Lymphedema is a progressive, usually unrelenting, and variably painful swelling of the limbs and/or genitalia resulting from lymphatic system insufficiency and deranged lymphatic transport. At the physical level, lymphedema is characterized by swelling of the tissues and eventual thickening and hardening of the skin and soft tissue. At the microvascular level, inadequate clearance of lymph causes the abnormal accumulation of interstitial fluid, which incites cellular proliferation and inflammation.1 Chronic inflammation of lymphatic structures and surrounding tissue results in subcutaneous and lymph vessel fibrosis with irreversible structural damage.2,3 As a result of underlying lymphatic damage, normal immune defenses are diminished. Therefore, lymphedema can best be described as a condition of impaired immunity, and a process of degeneration and chronic inflammation of the lymphatic structures and surrounding tissue.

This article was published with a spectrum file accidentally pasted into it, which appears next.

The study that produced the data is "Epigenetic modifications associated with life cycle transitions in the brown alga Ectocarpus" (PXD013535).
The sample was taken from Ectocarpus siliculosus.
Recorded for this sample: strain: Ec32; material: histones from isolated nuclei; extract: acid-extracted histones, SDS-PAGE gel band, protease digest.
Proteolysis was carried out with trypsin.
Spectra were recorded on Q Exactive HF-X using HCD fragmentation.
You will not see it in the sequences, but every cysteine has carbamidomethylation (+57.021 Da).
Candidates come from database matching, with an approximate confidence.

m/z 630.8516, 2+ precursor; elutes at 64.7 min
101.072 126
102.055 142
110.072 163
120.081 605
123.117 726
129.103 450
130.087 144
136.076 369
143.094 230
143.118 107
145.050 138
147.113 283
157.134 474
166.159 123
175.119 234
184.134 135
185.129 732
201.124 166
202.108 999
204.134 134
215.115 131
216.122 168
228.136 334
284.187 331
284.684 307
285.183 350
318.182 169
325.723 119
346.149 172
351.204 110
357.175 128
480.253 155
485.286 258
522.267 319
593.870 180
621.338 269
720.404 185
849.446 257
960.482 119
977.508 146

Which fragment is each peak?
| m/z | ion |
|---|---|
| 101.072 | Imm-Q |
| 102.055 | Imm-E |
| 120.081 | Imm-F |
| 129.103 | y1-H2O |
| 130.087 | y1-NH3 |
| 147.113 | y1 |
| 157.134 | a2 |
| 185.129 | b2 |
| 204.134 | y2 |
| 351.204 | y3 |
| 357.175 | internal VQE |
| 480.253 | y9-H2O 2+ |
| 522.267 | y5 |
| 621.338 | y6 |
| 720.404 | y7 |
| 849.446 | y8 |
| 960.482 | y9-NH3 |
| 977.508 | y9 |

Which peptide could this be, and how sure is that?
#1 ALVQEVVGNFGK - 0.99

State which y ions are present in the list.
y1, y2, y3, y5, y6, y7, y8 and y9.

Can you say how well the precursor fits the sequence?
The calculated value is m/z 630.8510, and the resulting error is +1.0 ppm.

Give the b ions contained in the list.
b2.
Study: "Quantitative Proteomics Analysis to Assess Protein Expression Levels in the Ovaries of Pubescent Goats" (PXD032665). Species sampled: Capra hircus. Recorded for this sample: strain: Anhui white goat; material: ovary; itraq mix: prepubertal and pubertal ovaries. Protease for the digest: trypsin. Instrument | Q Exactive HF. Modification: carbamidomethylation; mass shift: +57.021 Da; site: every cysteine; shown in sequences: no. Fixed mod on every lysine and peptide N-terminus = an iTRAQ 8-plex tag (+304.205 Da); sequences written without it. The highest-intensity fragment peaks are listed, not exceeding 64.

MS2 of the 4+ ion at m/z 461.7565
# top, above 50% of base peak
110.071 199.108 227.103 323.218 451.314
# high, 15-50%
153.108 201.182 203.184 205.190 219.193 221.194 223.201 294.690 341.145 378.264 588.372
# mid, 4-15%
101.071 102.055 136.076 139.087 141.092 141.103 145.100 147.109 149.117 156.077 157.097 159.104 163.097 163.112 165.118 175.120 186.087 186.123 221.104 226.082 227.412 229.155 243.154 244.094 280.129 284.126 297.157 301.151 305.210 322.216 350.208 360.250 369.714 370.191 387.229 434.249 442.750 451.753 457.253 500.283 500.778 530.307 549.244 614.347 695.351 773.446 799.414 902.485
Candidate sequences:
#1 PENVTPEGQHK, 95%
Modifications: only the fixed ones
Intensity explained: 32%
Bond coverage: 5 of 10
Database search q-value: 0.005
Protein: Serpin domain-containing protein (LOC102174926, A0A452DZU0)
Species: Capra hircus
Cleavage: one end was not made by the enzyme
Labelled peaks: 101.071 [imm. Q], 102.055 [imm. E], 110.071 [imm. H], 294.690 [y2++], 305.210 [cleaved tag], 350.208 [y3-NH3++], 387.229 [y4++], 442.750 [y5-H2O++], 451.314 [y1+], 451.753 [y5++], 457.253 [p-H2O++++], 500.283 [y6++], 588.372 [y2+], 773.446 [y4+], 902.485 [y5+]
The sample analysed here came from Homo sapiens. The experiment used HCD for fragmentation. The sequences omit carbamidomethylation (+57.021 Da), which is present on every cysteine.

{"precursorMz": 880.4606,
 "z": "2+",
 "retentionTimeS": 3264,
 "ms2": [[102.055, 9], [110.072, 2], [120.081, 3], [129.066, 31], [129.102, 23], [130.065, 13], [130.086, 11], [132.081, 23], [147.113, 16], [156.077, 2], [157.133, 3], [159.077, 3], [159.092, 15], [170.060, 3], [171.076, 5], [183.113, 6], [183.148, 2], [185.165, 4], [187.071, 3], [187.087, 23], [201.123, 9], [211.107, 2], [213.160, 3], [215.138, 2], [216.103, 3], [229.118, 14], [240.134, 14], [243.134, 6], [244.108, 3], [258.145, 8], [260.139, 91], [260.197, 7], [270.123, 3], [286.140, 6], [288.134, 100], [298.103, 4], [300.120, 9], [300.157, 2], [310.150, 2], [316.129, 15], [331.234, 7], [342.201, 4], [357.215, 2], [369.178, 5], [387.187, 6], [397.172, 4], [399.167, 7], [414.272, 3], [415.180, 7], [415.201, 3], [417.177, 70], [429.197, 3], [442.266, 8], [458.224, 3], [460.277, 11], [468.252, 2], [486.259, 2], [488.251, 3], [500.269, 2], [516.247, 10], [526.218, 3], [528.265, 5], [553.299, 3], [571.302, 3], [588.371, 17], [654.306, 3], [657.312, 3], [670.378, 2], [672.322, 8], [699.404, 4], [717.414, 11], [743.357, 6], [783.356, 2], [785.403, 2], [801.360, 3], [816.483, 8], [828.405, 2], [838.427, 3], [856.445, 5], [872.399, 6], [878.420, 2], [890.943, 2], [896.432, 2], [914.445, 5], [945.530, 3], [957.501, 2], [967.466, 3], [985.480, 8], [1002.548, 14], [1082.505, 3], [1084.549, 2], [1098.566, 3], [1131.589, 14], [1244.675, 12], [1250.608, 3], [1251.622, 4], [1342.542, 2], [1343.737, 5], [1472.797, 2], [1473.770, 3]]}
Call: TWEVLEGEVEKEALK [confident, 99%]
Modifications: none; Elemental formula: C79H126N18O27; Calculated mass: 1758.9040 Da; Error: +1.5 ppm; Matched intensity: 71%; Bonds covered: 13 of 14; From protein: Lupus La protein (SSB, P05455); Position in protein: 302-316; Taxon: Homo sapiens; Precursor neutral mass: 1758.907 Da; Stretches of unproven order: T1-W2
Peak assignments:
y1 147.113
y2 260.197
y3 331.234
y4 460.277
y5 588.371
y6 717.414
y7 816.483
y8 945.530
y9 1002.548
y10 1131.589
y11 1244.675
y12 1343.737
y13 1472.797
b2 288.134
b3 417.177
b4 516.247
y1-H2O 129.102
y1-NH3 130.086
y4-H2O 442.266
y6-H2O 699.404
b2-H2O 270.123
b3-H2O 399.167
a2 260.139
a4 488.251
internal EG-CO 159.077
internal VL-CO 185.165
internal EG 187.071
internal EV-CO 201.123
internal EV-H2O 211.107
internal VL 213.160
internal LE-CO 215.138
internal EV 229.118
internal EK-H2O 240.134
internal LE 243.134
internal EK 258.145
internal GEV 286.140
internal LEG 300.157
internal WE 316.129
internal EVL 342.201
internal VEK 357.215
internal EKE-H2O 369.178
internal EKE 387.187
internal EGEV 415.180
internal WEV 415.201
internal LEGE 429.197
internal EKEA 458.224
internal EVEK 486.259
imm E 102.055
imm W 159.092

KeywordsLymphatic System Manual Lymphatic Drainage Chronic Lymphedema Secondary Lymphedema Lymphatic Structure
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